Thornton Dial, Visionary African American Artist, Dead at 87
Self-taught artist inspires millions with his profound and inventive art
Born to Alabama sharecroppers in the 1920s, artist Thornton Dial, who would become a major force in the modern art world, never set out to become a prominent artist and inspiration to thousands:
I made a heap of fishing baits. Used to make them for bass-fishing by hand. Made them with screen wire, telephone cable line, aluminum, and plastic. I couldn’t never get the baits to work, but then y’all started buying them things for art collecting. Maybe it was art all the time but I didn’t know it.
It wasn't until 1987, when artist Lonnie Holley, tasked to find "outsider" artists from the South, introduced Dial to art collector William Arnett, that Dial began to garner attention.
Entering the scene as an African American artist from the rural South meant he didn't immediately earn acclaim from critics. His art, which deals with subjects of racism, freedom, and politics, was often categorized as "folk" art and "outsider" art. Yet over time, Dial came to be recognized as an indisputable creative talent, changing the course of art history.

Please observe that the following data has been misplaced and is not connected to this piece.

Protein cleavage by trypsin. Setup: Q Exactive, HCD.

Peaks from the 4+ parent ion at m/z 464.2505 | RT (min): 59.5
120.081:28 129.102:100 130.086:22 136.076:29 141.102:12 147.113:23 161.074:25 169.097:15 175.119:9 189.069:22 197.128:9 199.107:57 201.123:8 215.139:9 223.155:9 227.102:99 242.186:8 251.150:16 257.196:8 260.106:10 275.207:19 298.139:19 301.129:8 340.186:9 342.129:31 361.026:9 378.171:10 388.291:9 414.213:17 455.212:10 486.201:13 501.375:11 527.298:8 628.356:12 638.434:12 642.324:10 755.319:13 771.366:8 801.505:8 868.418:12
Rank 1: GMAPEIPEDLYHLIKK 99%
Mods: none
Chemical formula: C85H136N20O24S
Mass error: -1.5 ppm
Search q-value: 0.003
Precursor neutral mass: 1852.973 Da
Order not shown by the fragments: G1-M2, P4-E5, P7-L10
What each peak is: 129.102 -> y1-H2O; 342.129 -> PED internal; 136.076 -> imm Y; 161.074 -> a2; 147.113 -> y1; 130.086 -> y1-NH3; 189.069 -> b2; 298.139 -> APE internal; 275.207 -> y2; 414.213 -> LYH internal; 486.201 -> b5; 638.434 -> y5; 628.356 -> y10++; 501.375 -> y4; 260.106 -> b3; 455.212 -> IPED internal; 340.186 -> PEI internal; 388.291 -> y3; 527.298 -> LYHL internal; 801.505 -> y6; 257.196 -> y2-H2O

Spend a day with Dial in this video from the Ricco Maresca Gallery:
Dial is considered a "self-taught" artist, meaning he received no formal art education, and only attended school until the third grade. On art and education, Dial wrote:
My art do my talking. Everything I think about and every idea my mind come up with, and all the stuffI have seen, every last thing that I believe, is right there in my art. It ain’t much different than writing a book. Some people supposed to can read art, like some people can read a book. Somebody that make art or somebody that can read art, they is somebody that been educated.
Since first being discovered in 1987, Dial's work has been exhibited in major museums, like the Museum of Modern Art in New York, the Whitney Museum of American Art, and the Smithsonian American Art Museum, among dozens of others.
He passed away on January 25, 2016 at his home in McCalla, Alabama. He is survived by a half brother, Arthur Dial, a daughter, Mattie Dial, three sons, Thornton Jr., Richard and Dan, grandchildren, great-grandchildren, and thousands of admirers.
On his art and its meaning:
All my pictures somehow be mostly about freedom. The black race of people have freedom now. That’s true. And we have the opportunity to look back at what we have did andbe proud. Martin Luther King helped us to get that, with what he told us aboutthe freedom of life. He said these things will happen, that we will join hands together.
(Source: The New Yorker)
William Arnett, who championed Dial's work for over 25 years, reflected on Dial's life and art.
I can’t think of any important artist who has started with less or accomplished more.
In 2014, Congresswomen Terri Sewell of Alabama honored Dial's life and work:
The Met announced it will present a major exhibition of Dial's work, most likely in 2017.
Head to the Timeline to learn more about Dial's incredible life and follow his journey from the Alabama to the biggest museums in the world.